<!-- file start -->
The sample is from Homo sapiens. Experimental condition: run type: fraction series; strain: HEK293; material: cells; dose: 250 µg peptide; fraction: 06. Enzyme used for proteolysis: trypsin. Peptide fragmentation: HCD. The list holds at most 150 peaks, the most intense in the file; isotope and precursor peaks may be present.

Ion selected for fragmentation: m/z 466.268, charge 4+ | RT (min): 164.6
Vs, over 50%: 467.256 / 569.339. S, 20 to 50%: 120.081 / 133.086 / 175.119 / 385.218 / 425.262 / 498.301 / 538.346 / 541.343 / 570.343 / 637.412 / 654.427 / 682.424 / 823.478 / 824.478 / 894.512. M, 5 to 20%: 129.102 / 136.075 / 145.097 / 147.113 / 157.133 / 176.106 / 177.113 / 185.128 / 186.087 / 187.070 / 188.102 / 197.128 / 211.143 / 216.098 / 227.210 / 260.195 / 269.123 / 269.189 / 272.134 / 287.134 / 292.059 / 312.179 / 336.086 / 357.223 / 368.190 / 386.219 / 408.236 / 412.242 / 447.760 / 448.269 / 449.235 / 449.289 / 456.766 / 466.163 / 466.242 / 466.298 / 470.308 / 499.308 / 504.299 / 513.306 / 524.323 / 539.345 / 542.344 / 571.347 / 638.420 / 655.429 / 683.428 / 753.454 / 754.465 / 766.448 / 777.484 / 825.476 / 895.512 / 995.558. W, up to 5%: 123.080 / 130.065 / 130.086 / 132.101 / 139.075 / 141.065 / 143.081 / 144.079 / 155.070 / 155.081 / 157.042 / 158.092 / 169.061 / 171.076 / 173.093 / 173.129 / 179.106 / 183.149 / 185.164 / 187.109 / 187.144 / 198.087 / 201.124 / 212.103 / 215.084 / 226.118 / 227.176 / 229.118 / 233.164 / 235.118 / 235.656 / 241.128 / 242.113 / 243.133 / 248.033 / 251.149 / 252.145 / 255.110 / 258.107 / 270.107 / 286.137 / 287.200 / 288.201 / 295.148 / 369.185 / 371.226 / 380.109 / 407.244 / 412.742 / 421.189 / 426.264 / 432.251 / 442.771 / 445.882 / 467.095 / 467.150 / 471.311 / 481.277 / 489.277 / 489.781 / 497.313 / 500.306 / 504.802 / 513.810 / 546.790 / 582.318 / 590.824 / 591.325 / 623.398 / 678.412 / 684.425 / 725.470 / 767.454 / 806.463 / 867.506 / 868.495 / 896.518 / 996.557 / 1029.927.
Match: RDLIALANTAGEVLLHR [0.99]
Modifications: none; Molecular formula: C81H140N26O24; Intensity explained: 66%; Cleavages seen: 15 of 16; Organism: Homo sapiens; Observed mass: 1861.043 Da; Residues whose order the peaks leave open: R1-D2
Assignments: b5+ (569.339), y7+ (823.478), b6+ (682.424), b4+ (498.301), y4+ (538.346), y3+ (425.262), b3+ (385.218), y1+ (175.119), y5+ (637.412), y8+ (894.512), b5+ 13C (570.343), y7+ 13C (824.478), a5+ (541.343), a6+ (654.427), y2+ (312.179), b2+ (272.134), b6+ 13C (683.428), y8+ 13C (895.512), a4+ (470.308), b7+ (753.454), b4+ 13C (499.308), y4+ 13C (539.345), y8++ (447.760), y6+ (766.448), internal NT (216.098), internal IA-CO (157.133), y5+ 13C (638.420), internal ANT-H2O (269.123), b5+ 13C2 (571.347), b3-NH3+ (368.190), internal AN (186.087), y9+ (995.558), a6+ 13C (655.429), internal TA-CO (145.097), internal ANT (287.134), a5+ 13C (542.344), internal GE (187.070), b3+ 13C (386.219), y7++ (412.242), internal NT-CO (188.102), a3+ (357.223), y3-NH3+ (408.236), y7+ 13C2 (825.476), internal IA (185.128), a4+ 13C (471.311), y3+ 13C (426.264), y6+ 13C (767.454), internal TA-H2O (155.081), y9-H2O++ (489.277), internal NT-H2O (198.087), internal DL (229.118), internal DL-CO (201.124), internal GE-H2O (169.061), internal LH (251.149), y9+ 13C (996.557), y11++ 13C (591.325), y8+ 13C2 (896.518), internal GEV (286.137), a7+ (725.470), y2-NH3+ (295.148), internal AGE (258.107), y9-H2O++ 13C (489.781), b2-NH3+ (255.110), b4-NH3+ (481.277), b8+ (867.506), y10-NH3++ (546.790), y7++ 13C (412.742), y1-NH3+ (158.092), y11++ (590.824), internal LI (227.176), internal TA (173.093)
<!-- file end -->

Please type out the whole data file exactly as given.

The sample is from Homo sapiens. Experimental condition: run type: fraction series; strain: HEK293; material: cells; dose: 250 µg peptide; fraction: 06. Enzyme used for proteolysis: trypsin. Peptide fragmentation: HCD. The list holds at most 150 peaks, the most intense in the file; isotope and precursor peaks may be present.

Ion selected for fragmentation: m/z 466.268, charge 4+ | RT (min): 164.6
Vs, over 50%: 467.256 / 569.339. S, 20 to 50%: 120.081 / 133.086 / 175.119 / 385.218 / 425.262 / 498.301 / 538.346 / 541.343 / 570.343 / 637.412 / 654.427 / 682.424 / 823.478 / 824.478 / 894.512. M, 5 to 20%: 129.102 / 136.075 / 145.097 / 147.113 / 157.133 / 176.106 / 177.113 / 185.128 / 186.087 / 187.070 / 188.102 / 197.128 / 211.143 / 216.098 / 227.210 / 260.195 / 269.123 / 269.189 / 272.134 / 287.134 / 292.059 / 312.179 / 336.086 / 357.223 / 368.190 / 386.219 / 408.236 / 412.242 / 447.760 / 448.269 / 449.235 / 449.289 / 456.766 / 466.163 / 466.242 / 466.298 / 470.308 / 499.308 / 504.299 / 513.306 / 524.323 / 539.345 / 542.344 / 571.347 / 638.420 / 655.429 / 683.428 / 753.454 / 754.465 / 766.448 / 777.484 / 825.476 / 895.512 / 995.558. W, up to 5%: 123.080 / 130.065 / 130.086 / 132.101 / 139.075 / 141.065 / 143.081 / 144.079 / 155.070 / 155.081 / 157.042 / 158.092 / 169.061 / 171.076 / 173.093 / 173.129 / 179.106 / 183.149 / 185.164 / 187.109 / 187.144 / 198.087 / 201.124 / 212.103 / 215.084 / 226.118 / 227.176 / 229.118 / 233.164 / 235.118 / 235.656 / 241.128 / 242.113 / 243.133 / 248.033 / 251.149 / 252.145 / 255.110 / 258.107 / 270.107 / 286.137 / 287.200 / 288.201 / 295.148 / 369.185 / 371.226 / 380.109 / 407.244 / 412.742 / 421.189 / 426.264 / 432.251 / 442.771 / 445.882 / 467.095 / 467.150 / 471.311 / 481.277 / 489.277 / 489.781 / 497.313 / 500.306 / 504.802 / 513.810 / 546.790 / 582.318 / 590.824 / 591.325 / 623.398 / 678.412 / 684.425 / 725.470 / 767.454 / 806.463 / 867.506 / 868.495 / 896.518 / 996.557 / 1029.927.
Match: RDLIALANTAGEVLLHR [0.99]
Modifications: none; Molecular formula: C81H140N26O24; Intensity explained: 66%; Cleavages seen: 15 of 16; Organism: Homo sapiens; Observed mass: 1861.043 Da; Residues whose order the peaks leave open: R1-D2
Assignments: b5+ (569.339), y7+ (823.478), b6+ (682.424), b4+ (498.301), y4+ (538.346), y3+ (425.262), b3+ (385.218), y1+ (175.119), y5+ (637.412), y8+ (894.512), b5+ 13C (570.343), y7+ 13C (824.478), a5+ (541.343), a6+ (654.427), y2+ (312.179), b2+ (272.134), b6+ 13C (683.428), y8+ 13C (895.512), a4+ (470.308), b7+ (753.454), b4+ 13C (499.308), y4+ 13C (539.345), y8++ (447.760), y6+ (766.448), internal NT (216.098), internal IA-CO (157.133), y5+ 13C (638.420), internal ANT-H2O (269.123), b5+ 13C2 (571.347), b3-NH3+ (368.190), internal AN (186.087), y9+ (995.558), a6+ 13C (655.429), internal TA-CO (145.097), internal ANT (287.134), a5+ 13C (542.344), internal GE (187.070), b3+ 13C (386.219), y7++ (412.242), internal NT-CO (188.102), a3+ (357.223), y3-NH3+ (408.236), y7+ 13C2 (825.476), internal IA (185.128), a4+ 13C (471.311), y3+ 13C (426.264), y6+ 13C (767.454), internal TA-H2O (155.081), y9-H2O++ (489.277), internal NT-H2O (198.087), internal DL (229.118), internal DL-CO (201.124), internal GE-H2O (169.061), internal LH (251.149), y9+ 13C (996.557), y11++ 13C (591.325), y8+ 13C2 (896.518), internal GEV (286.137), a7+ (725.470), y2-NH3+ (295.148), internal AGE (258.107), y9-H2O++ 13C (489.781), b2-NH3+ (255.110), b4-NH3+ (481.277), b8+ (867.506), y10-NH3++ (546.790), y7++ 13C (412.742), y1-NH3+ (158.092), y11++ (590.824), internal LI (227.176), internal TA (173.093)